Sunday, October 29, 2006

Henry did something horrifying today

So Henry took an interest in our house's staircase pretty early on in life, pretty much from the time he could crawl. I watched him closely over the weeks and months while he climbed up a few steps, then back down again. Then last week, with me behind him as always to play catch in case he slipped, he made it all the way to the top of the steps completely under his own steam. As great as that accomplishment was, it was also a call to action to get a gate in place at the bottom of the steps without delay in case Henry decided to do some solo climbing whilst Mommy and Daddy both had their backs turned. Our stairs are kinda weird at the bottom, so the gate fits funny, but we managed to get it in there. We had a system in place.

Today, the system was compromised.

For you see, while playing with The Baby Henry in our living room today, I watched with amusement as he crawled away from his pile of toys towards the stairway gate. He looked at it for a few moments, as if considering. I was thinking about picking him up and lifting him over the gate to see if he felt like climbing, but before I made a move, Henry took matters into his own hands. My amusement turned to impressed horror as I watched my baby boy lift the bottom part of the gate out of his way and wriggle underneath, like a ninja slipping beneath a trip wire. Completely unaided, he made it past the gate and onto the stairs.

Oh shit.

Sunday, October 22, 2006

Happy Birthday Henry!

It's been a crazy birthday weekend here at the Holmes house. The Henry was successfully birthdayed, and afterwards he slept like a partied out rockstar. I'm way too tired to say much beyond that, so I'll leave you with a bunch of cleverly captioned birthday party pictures to tell the story.

henry sippy mom
Mom and Henry with pre-party energy

moms grandmoms babies and a dad
Multiple conversations about babies

how life has changed
Oh how life has changed.

the cake
The cake, which wasn't actually for babies. The baby cake is unpictured, as it was slightly less photogenic and had no fire blazing over it. Seems odd in retrospect.

so many new toys
And we told people no toys. Heh. He even got a Cabbage Patch Kid?!

Buy too much beer + All your friends bring 6 packs + Nobody drinks more than two beers + Everybody leaves their beer at your house = A fridge full of beer after your son's first birthday. Aw yeah.

Thursday, October 19, 2006

Conversations, imagined and otherwise

Direction I'm Glad the Conversation Didn't Go - Number One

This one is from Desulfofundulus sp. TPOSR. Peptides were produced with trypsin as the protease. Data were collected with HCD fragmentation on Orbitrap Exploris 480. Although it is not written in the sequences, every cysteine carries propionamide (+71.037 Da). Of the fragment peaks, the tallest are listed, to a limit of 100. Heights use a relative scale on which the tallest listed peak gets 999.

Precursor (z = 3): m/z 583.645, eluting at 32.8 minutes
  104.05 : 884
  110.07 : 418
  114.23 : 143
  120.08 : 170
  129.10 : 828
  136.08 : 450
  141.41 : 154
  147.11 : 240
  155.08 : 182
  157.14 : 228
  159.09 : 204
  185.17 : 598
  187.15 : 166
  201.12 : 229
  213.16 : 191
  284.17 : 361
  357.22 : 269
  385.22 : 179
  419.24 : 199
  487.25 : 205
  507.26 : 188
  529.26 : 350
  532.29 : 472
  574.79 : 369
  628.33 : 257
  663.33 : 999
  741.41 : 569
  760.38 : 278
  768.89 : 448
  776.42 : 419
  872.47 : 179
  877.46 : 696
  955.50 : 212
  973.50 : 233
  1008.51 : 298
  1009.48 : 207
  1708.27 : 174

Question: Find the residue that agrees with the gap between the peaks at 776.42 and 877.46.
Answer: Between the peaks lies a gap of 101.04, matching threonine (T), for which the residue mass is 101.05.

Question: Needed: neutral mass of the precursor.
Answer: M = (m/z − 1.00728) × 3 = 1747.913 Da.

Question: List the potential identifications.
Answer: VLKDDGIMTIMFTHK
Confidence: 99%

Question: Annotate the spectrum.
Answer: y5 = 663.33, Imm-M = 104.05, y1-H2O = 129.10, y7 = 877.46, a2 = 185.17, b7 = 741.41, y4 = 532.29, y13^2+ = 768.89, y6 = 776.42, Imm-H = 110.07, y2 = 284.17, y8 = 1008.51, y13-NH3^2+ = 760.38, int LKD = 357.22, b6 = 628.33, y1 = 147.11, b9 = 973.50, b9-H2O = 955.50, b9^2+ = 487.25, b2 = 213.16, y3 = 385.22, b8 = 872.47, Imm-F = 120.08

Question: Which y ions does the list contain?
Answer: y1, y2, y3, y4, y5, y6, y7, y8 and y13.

The Barber Shop. The Holmes sits getting his hair cut by The Barber Lady. Other customers are also getting their hairs cut by other barbers. The Holmes notices that The Barber Lady has a cut on her forearm.

HOLMES: (talking to himself, nobody else can hear him, real sneaky like) Hmm, looks like The Barber Lady has a cut on her forearm. Ouch. Wonder how that happened? Say! I could ask her how she got that nasty cut, and that could make for at least 30, 45 seconds of haircut chit-chat! Good thinking Holmes. (speaks so he can be heard) So uh, I can't help but notice you got yourself a cut on your arm there. How'd that happen?

BARBER LADY: Uh, yeah. I did it myself.

HOLMES: You...cut yourself?

BARBER LADY: Yes. I cut myself, okay? I took a blade and I sliced my skin open, okay? I like to cut myself so that I can feel pain outside and stop the pain on the inside. Okay?


The Barber Lady shakes her head and gets back to work on The Holmes's hair. The Holmes maintains his silence.

Direction I'm Glad the Conversation Didn't Go - Number Two

Same barbershop, same Holmes, same Barber Lady, same situation. Again, The Holmes notices the cut on The Barber Lady's forearm.

HOLMES: (talking to himself again) Hmm, it looks like The Barber Lady has a cut on her forearm. Say! I could ask her how she got that nasty cut...oh wait a minute. Maybe that's not such a good idea. You never know Holmes, she might have given herself that cut. On purpose. She might be a cutter. You know, one of those people who cuts themselves so they can feel pain on the outside and stop the pain on the inside? Do you really want to ask a cutter how they got a cut? But wait, don't cutters usually cut themselves in hidden places? Gosh, I don't know. Does she look like a cutter? Shit, I don't know what cutters look like. I don't know anything about cutters besides what I've seen in movies. I'm such a shitty person for not knowing more about cutters. Okay fuck it, I'll just ask her. (speaking to The Barber Lady) So uh, I couldn't help but notice you got a pretty nasty cut on your arm there.

BARBER LADY: Oh yeah, that was an accident with a pair of scissors.

HOLMES: Oh thank God! I was scared to ask you because I was afraid you might be one of those people who cuts themselves on purpose.

BARBER LADY: Oh, like a cutter?

HOLMES: Yeah, a cutter.

BARBER LADY: No, this was an accident. (Lifts shirt sleeve to reveal a series of evenly spaced cuts) These I did on purpose.


Direction I'm Glad the Conversation Didn't Go - Number Three

Same scenario.

HOLMES: (again talking to self) Hmm, looks like The Barber Lady has a cut on her forearm. I should ask her how she got that. She doesn't look like she's a cutter or anything. (out loud) Say, how'd you get that nasty cut?

BARBER LADY: Oh, I'm just a big klutz.